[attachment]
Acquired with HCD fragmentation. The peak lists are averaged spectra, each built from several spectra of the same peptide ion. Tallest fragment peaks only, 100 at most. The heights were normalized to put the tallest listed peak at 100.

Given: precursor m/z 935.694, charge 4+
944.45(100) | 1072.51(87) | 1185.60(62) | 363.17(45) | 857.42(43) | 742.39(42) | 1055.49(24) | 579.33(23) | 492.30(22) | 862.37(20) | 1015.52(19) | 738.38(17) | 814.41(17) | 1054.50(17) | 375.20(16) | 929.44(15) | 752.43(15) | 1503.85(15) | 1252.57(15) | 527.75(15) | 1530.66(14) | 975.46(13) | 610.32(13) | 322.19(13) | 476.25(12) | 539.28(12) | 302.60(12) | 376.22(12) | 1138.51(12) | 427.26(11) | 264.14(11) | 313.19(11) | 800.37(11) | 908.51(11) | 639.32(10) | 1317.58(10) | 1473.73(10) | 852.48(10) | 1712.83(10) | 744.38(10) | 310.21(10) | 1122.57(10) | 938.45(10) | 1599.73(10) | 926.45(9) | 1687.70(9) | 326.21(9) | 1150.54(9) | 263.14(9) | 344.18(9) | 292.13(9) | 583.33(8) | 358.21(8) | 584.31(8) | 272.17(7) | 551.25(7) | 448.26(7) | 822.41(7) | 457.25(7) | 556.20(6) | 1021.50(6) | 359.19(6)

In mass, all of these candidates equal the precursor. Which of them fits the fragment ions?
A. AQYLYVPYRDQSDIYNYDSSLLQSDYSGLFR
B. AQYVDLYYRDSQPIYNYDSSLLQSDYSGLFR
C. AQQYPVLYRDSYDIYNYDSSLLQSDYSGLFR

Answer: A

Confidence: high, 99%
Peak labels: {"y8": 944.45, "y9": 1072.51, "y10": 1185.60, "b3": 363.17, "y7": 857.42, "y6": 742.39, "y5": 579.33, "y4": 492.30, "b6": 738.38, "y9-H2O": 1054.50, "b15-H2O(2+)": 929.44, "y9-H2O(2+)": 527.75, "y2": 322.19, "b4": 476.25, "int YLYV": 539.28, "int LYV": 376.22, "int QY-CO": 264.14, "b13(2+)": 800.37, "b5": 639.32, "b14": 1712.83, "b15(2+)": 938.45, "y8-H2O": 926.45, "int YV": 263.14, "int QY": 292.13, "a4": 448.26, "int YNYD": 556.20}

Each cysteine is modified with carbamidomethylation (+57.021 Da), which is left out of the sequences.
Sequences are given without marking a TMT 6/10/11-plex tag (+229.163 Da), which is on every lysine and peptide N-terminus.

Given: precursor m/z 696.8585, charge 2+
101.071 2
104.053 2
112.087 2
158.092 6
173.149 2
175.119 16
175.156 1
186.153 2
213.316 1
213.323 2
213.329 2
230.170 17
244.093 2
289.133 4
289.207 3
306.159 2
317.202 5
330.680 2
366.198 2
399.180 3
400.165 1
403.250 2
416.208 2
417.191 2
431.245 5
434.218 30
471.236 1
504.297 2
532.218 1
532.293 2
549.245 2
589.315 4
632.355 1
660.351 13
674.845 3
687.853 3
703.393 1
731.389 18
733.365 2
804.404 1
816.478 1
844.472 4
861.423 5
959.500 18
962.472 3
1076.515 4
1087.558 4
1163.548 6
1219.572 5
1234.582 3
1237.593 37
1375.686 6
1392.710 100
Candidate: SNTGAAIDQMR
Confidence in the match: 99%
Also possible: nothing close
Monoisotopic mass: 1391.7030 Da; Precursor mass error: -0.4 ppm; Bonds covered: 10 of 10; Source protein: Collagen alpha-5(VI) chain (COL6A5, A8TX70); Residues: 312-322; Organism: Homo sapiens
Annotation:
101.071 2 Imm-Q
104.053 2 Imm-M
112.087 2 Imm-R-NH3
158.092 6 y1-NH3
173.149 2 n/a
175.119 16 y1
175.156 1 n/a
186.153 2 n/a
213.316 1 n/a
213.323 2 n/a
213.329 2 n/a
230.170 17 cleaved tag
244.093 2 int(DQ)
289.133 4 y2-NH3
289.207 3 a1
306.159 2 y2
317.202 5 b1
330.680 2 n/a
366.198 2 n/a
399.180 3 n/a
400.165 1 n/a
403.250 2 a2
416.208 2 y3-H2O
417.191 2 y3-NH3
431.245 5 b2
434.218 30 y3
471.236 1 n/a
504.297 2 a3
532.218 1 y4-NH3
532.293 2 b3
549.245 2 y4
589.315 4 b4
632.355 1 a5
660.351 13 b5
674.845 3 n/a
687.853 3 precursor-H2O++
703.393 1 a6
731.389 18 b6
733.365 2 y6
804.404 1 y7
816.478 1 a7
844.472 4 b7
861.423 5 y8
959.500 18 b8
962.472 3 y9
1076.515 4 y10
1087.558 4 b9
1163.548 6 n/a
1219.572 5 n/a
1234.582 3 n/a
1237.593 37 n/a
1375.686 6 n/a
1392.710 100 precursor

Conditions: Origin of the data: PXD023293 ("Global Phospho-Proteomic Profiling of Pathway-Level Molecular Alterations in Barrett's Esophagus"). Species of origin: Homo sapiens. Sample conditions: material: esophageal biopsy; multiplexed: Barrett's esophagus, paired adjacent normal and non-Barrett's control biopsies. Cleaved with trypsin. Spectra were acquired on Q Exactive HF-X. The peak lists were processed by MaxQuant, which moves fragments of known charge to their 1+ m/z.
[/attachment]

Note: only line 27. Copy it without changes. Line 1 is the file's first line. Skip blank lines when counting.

289.133 4